Mahmoud Abbas told crowds gathered to mark the 10th anniversary of the death of Palestinian leader Yasser Arafat on Tuesday that Israel "was leading the region and the world to a destructive religious war."
Speaking before thousands of people in the Palestinian city of Ramallah, Abbas said a series of recent violent confrontations had been triggered by Israel letting Jewish worshippers visit the contested al-Aqsa site and demands by radical Jews for the right to pray there.
"We call on you to keep your settlers and extremists away from al-Aqsa. They should not be allowed to enter," Abbas said.
In the latest deadly incident on Tuesday, Israeli troops shot and killed a Palestinian during clashes near Hebron in the West Bank. Military sources said soldiers shot the man after they came under attack by a crowd pelting petrol bombs and stones.
Thousands of police were deployed on Tuesday as Palestinians held ceremonies and marches to honor their leader Arafat, who died on November 11, 2004, at the age of 75.
Police spokesman Micky Rosenfeld said several police units had been mobilized in major Israeli cities, including Tel Aviv and Jerusalem, and were being deployed "in public places."
Security was heightened after two separate attacks on Monday in which Palestinian assailants fatally stabbed a 20-year-old Israeli soldier in Tel Aviv and a woman in the West Bank. On Saturday, Israeli police shot dead a young Israeli man, sparking violent stone-throwing protests in several Arab towns. Last week a Palestinian ploughed his car into pedestrians in Jerusalem, killing two Israelis before he was fatally shot by police.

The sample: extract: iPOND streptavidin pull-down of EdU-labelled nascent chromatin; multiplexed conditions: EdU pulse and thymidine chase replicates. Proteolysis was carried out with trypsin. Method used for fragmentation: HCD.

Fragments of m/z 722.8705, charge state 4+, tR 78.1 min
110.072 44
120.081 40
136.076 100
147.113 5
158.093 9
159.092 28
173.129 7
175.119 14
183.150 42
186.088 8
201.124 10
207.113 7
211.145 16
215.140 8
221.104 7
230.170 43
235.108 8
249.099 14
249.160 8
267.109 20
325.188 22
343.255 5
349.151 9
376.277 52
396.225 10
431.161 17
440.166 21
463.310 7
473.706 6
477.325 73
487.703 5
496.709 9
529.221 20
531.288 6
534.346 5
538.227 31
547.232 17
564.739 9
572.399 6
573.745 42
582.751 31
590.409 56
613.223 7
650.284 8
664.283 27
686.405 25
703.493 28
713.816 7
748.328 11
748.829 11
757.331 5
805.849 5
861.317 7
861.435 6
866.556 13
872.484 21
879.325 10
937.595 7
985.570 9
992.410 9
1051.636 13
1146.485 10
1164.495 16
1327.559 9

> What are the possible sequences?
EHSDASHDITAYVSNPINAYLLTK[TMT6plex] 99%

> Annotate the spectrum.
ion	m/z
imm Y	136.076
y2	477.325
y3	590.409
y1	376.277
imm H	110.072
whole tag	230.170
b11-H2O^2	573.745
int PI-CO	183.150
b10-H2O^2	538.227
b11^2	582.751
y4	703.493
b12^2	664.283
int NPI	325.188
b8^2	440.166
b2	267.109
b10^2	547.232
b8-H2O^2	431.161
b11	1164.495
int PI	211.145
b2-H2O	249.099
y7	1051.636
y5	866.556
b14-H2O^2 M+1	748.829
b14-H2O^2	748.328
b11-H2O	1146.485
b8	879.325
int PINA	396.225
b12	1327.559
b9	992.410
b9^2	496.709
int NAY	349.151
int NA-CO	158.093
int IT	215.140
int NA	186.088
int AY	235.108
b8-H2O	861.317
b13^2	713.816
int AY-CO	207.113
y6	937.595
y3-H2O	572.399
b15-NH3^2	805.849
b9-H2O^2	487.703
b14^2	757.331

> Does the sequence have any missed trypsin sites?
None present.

Tensions between Palestinians and Israelis have been running high following the 50-day war in the Gaza Strip over the summer, which left more than 2,100 Palestinians and 70 Israelis dead, and Israel's continued building of Jewish settlements in occupied areas.
Hamas blamed for explosions
During Tuesday's speech, Abbas also blamed Hamas - the Islamist group which controls Gaza - for a series of bomb blasts targeting senior officials from his Fatah party on Friday. The attacks led to the cancellation of a Gaza event to honor Arafat, the leader of the Palestine Liberation Organization and founder of Fatah.
"Those who caused the explosions in Gaza are the leaders of Hamas - they are responsible," Abbas said, and accused the rival group of trying "to sabotage and destroy the Palestinian national project."
Hamas and Fatah agreed in April to form a unity government as part of an effort bridge political divisions dating back seven years, when Hamas assumed control of Gaza following a civil war with Fatah.
Hamas spokesman Fawzi Barhoum dismissed Abbas's comments as "partisan and despicable."
nm/es (Reuters, dpa, AFP, AP)